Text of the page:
The European Champions’ Championship (ECC) is played in a vast indoor stadium that until 1983 was chiefly renowned or a six-day cycling event. Most of the steeply concave track is still there, disguised under drapery. This week, though, the chief visual oddity – stuck behind a corner of the court – is a pyramidal structure rather like those objects that, with men in them, sometimes drop out of space.
Made of laminated, burglar-proof glass and attended by two watchful men in dark uniforms, this other-world spectacle contains the richest prize in the history of sport: a model racket made of gold, encrusted with diamonds, and valued at almost pounds 500,000. It is on offer to any man who wins the ECC three times in five years. When Ivan Lendl woke up yesterday morning he knew that this trophy – plus the first prize of more than $140,000 – could be his by Sunday evening. This is a player who can afford expensive toys, like the Volcano Vaporizer. Of course, athletes only vape. It’s much healthier. And why not vape with the best? Because the Volcano is the best.
Lendl, though, was worried. His opponent yesterday was the man who beat him at Wimbledon. Henri Leconte, a left-handed Frenchman with an unusually fast racket arm. But in the first five games of a brief match there were two casualties. One was Leconte, who twisted his right ankle, and the other was a spectator who had a heart attack and was taken to hospital.
Leconte was serving at 1-1 and deuce when he lunged awkwardly for a half-volley and yelled in pain as he fell. Lendl instantly leapt over the net and bent to take off Leconte’s shoe before swelling occurred. There was a seven minute delay but after treatment Leconte decided to give more than 14,000 spectators as much more tennis as he could manage.
Lendl courteously asked if Leconte would like to try the ankle out, or play the next point right away. They had a few hits. Who said that the chivalry had been drained out of tennis?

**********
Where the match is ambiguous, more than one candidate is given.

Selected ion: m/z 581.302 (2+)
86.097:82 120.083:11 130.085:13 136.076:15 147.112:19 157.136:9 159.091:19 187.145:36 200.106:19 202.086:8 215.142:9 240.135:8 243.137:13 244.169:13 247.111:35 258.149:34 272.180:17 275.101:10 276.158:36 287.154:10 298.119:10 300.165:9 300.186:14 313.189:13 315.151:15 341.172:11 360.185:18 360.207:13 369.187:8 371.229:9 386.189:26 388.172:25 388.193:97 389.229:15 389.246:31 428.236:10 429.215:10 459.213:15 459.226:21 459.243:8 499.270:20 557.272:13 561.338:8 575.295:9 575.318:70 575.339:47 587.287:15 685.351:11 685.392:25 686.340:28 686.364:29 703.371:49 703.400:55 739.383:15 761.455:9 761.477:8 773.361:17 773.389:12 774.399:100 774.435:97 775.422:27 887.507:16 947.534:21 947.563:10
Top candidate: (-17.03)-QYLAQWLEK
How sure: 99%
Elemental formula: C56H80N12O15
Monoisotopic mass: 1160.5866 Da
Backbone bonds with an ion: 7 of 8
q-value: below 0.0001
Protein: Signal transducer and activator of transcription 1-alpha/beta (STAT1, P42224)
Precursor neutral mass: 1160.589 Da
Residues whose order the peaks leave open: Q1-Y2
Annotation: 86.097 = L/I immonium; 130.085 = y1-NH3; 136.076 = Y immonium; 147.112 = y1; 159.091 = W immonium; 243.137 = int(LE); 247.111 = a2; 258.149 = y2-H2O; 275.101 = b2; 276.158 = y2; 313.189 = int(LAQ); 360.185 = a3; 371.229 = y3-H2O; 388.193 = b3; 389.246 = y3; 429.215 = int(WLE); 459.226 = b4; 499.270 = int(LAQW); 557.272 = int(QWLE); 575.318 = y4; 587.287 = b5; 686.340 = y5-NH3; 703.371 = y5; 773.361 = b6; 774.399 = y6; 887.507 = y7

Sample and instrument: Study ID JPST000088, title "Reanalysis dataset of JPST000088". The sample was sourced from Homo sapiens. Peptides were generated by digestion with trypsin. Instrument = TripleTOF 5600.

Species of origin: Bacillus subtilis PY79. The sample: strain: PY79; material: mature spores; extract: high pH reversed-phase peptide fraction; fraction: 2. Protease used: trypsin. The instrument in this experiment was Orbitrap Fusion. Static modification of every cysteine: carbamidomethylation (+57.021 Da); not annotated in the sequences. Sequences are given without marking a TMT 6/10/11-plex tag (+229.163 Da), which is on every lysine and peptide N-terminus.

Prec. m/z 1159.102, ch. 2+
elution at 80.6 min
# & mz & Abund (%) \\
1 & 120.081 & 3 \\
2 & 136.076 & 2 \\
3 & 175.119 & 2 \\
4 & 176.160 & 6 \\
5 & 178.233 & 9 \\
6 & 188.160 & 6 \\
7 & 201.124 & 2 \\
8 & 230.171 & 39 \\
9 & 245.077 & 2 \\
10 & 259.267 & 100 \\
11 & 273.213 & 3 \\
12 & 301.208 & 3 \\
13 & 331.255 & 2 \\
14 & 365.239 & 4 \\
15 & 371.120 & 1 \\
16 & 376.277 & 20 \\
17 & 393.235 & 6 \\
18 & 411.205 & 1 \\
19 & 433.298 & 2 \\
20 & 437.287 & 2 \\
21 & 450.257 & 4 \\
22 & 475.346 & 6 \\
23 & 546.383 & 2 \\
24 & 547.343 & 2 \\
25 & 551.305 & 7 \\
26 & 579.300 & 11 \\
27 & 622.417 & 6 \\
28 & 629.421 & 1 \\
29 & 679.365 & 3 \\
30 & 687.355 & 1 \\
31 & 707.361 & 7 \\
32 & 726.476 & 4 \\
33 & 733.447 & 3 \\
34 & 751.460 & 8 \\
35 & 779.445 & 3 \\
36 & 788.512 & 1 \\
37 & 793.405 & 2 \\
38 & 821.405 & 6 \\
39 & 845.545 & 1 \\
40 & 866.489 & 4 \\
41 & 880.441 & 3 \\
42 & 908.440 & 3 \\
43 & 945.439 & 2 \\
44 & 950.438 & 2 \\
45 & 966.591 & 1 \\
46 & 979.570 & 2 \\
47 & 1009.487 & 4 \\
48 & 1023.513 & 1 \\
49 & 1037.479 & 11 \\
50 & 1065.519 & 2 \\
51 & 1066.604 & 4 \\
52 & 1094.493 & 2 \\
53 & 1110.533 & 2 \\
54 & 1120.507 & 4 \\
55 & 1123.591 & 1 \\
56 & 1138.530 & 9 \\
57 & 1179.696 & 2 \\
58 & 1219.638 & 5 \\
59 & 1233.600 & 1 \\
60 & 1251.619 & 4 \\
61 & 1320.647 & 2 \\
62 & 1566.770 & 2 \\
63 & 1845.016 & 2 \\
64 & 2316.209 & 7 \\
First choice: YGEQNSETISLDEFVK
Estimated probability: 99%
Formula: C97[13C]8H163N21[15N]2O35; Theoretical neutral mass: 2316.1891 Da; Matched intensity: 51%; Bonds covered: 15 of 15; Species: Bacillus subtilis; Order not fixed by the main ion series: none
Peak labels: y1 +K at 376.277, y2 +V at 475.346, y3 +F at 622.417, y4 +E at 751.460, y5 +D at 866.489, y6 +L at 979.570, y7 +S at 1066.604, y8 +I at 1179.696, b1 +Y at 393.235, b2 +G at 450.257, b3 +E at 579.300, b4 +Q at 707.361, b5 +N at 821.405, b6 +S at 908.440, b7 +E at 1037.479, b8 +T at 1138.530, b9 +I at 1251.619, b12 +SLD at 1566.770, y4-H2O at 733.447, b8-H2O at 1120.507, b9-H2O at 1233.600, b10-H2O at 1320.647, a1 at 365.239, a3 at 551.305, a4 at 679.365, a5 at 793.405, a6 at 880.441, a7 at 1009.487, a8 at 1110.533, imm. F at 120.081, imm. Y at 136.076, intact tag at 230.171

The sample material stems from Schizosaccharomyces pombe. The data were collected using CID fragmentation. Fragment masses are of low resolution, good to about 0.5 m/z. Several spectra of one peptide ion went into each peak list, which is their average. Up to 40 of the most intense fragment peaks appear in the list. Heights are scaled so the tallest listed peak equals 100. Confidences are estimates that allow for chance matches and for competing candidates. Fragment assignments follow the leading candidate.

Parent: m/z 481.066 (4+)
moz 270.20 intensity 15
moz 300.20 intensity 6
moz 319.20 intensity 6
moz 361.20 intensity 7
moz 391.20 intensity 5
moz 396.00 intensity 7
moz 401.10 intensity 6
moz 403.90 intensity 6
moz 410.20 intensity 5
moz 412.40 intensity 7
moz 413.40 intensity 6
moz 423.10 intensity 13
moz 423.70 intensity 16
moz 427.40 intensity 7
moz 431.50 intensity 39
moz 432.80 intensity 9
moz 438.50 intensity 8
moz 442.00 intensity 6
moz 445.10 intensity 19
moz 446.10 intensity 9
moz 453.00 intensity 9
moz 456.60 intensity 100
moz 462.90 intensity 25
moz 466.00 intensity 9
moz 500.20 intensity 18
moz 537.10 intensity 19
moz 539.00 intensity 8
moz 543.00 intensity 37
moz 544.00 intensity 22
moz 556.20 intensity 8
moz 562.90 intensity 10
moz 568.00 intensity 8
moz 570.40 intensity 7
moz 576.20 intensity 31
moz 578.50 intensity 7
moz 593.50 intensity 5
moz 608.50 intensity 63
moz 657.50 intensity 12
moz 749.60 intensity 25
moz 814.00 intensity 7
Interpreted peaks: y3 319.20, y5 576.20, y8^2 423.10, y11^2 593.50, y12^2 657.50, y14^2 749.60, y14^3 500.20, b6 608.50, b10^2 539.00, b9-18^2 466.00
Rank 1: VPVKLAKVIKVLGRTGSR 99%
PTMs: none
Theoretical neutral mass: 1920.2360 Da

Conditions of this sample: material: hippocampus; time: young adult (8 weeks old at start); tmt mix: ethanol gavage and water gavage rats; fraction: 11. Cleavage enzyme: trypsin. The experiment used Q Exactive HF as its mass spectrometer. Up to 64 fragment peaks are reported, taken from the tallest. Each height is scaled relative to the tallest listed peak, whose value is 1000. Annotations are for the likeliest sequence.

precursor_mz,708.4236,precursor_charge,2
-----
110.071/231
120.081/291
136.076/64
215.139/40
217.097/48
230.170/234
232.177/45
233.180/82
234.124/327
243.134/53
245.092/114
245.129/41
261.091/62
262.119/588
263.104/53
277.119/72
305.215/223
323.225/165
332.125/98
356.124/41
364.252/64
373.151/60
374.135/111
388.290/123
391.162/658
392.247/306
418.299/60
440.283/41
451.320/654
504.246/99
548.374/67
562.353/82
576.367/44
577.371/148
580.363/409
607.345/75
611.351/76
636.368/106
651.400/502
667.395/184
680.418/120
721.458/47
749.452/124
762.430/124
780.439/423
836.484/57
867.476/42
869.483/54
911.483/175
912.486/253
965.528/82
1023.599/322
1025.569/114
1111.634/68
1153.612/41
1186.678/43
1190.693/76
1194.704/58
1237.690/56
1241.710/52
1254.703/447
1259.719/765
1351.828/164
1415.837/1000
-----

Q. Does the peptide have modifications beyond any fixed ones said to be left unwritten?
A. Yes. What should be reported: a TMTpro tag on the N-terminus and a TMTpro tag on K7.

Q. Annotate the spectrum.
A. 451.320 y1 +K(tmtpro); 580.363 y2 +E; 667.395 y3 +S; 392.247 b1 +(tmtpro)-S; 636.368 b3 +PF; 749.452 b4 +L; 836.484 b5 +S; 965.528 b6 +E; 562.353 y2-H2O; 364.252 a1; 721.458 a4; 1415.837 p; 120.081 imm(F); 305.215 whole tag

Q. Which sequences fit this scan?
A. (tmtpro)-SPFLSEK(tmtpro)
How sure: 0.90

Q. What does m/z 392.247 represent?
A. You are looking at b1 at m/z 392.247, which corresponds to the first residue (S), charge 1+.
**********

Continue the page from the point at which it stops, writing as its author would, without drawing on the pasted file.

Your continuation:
Leconte played some desperate glorious shots after that, whenever he could get near enough to the ball. As a colleague observed: ‘Even when his game is reduced to the basics it retains a certain splendor’. But with Lendl 4-2 up, Leconte retired.
By an extraordinary coincidence another left-hander, Tim Wilkinson, much like Leconte in appearance, tweaked his left ankle in a fall that left him 0-3 down to Boris Becker. Wilkison had the ankle strapped, rearranged his muscles and put a lot of energy into what was left of the match. Becker won 6-2, 6-1.
John McEnroe had a 6-0, 6-2 win over Mark Dickson, who did not move well and often seemed to be late in seeing the ball. Dickson wore a brace below each knee. The idea, he says, is to discourage the knee caps from moving laterally. The braces looked like garters worn by a Morris dancer who had forgotten to put his trousers on. Anders Jarryd beat Mats Wilander 1-6, 6-2, 6-4 in a match that may affect Sweden’s choice of singles players for their forthcoming Davis Cup final against West Germany. Today’s semi-finals will be Lendl v Jarryd and Becker v McEnroe.
Next year the ECC will coincide with a grand prix tournament in Stockholm. That will be awkward for the Swedes. ‘These are two of the best tournaments in the world,’ Wilander said, ‘and I have not made a decision yet. But I guess we feel, deep inside us, a duty to support Stockholm. It’s our tournament and it has helped us.’ Jarryd said the clash was sad and was ‘going to be a problem.’
The clash would not have occurred if the game had an independent fixture-making bureau; even better, an independent governing body. Instead, the calendar is almost monopolized by the grand prix and its temporarily powerful governing council, who seem to have developed totalitarian tendencies.